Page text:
COMMUNITY

[Solved] The most secure way of operating with PHP

haxe-php

(Luke) #1

I am curious how best to use PHP in an AJAX setting. A lot of websites use AJAX to make it feel as if you are still on the same page, like in single-page web applications, and sending POST data to a php file on the server that generates data that is returned back to JavaScript context. I believe this is how RESTful APIs work.

What is the best way to do this in Haxe-generated php code?

Since Haxe generates an index.php file which sets up the environment then calls Main::main(), the POST data by that point is no longer valid as PHP is stateless (it doesn’t share the POST data with other PHP files), and there doesn’t seem to be a way to pass that onto the Main constructor call through which you can handle such requests.

Does the Haxe PHP target only work if you only use it to generate HTML5 pages, or is it indeed possible to use it with AJAX in JavaScript context? The only workarounds I have found are very insecure, which either involves using Cookies (which I would rather avoid) or sessions. Is there any other way I can use the Haxe PHP target for AJAX calls? Is it possible, perhaps, to generate PHP code that is procedural and not object-oriented where these problems no longer arise?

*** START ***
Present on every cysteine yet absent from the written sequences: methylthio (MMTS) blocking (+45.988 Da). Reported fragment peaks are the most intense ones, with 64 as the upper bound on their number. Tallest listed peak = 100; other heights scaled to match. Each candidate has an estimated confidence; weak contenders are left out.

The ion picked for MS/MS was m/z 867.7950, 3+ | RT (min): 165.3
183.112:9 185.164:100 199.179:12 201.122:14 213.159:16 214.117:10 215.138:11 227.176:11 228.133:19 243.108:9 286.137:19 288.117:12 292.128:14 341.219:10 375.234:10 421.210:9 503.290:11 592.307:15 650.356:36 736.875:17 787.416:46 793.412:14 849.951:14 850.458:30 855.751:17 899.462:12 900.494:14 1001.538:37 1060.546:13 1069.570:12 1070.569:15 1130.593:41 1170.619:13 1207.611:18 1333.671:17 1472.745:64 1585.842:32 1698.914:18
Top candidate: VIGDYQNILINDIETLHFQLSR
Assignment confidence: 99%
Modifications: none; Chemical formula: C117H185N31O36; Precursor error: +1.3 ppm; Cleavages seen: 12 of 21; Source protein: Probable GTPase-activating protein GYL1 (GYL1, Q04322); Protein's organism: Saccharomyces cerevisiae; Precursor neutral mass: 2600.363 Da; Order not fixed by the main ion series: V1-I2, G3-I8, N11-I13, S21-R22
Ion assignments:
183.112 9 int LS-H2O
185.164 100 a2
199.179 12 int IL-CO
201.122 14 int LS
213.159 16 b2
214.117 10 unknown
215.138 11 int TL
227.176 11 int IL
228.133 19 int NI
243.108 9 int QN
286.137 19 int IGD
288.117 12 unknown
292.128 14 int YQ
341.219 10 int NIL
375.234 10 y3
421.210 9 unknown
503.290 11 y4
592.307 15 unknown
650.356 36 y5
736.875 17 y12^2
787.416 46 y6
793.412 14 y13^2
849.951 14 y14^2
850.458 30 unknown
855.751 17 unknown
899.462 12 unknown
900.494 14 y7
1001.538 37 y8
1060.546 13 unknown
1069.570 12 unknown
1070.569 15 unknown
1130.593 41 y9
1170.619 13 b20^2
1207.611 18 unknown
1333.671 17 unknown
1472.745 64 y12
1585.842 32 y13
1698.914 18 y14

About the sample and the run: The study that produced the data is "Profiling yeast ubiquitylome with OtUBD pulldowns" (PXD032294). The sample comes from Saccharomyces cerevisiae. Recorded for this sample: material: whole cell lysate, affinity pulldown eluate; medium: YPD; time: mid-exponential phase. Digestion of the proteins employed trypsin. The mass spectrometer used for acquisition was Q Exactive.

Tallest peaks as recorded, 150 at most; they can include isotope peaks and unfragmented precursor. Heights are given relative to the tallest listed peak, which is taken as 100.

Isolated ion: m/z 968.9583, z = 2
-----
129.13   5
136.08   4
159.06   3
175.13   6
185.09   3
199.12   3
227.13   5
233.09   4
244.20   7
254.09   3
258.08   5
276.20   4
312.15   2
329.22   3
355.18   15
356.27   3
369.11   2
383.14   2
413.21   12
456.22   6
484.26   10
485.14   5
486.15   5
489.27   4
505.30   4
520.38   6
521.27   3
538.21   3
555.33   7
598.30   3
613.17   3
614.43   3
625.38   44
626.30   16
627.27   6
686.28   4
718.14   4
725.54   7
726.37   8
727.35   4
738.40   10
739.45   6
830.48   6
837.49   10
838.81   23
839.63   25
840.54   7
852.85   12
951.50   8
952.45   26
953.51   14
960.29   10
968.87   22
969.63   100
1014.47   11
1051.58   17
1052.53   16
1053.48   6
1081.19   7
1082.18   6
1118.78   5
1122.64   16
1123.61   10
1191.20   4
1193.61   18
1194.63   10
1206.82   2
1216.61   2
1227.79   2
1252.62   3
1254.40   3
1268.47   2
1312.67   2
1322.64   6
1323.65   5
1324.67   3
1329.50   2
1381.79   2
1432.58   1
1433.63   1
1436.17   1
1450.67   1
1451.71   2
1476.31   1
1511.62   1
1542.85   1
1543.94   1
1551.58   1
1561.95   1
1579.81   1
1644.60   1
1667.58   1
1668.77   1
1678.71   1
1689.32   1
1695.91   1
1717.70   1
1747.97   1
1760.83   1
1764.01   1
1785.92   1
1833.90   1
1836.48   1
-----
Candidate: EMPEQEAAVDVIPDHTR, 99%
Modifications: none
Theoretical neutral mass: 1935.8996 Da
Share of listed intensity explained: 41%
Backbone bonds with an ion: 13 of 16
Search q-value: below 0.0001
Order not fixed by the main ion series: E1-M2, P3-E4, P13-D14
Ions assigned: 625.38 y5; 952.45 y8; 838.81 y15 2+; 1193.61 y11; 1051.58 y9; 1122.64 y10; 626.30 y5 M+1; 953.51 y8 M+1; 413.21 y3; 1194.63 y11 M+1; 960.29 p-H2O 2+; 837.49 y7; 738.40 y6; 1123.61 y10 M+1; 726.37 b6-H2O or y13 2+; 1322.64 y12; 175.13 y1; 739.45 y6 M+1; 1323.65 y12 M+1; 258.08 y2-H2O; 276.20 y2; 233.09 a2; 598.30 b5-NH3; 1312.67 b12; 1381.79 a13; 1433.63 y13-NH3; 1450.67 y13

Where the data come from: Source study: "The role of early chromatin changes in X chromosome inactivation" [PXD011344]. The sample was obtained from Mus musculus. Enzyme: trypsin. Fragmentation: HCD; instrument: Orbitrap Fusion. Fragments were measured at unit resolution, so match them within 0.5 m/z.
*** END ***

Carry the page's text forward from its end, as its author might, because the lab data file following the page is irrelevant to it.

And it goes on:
(Allan Dowdeswell) #2

In the .hxml file you can set up multiple entry points by giving different -main and --php-front directives. An example is here: https://github.com/ConfidantCommunications/JoomlaHaxe/blob/master/php.hxml

You would want to set up both a Client and an API to call. The tink library seems to be popular nowadays, and there’s some good docs here:
https://haxetink.github.io/tink_web/

Does that help?


(Alexander Blum) #3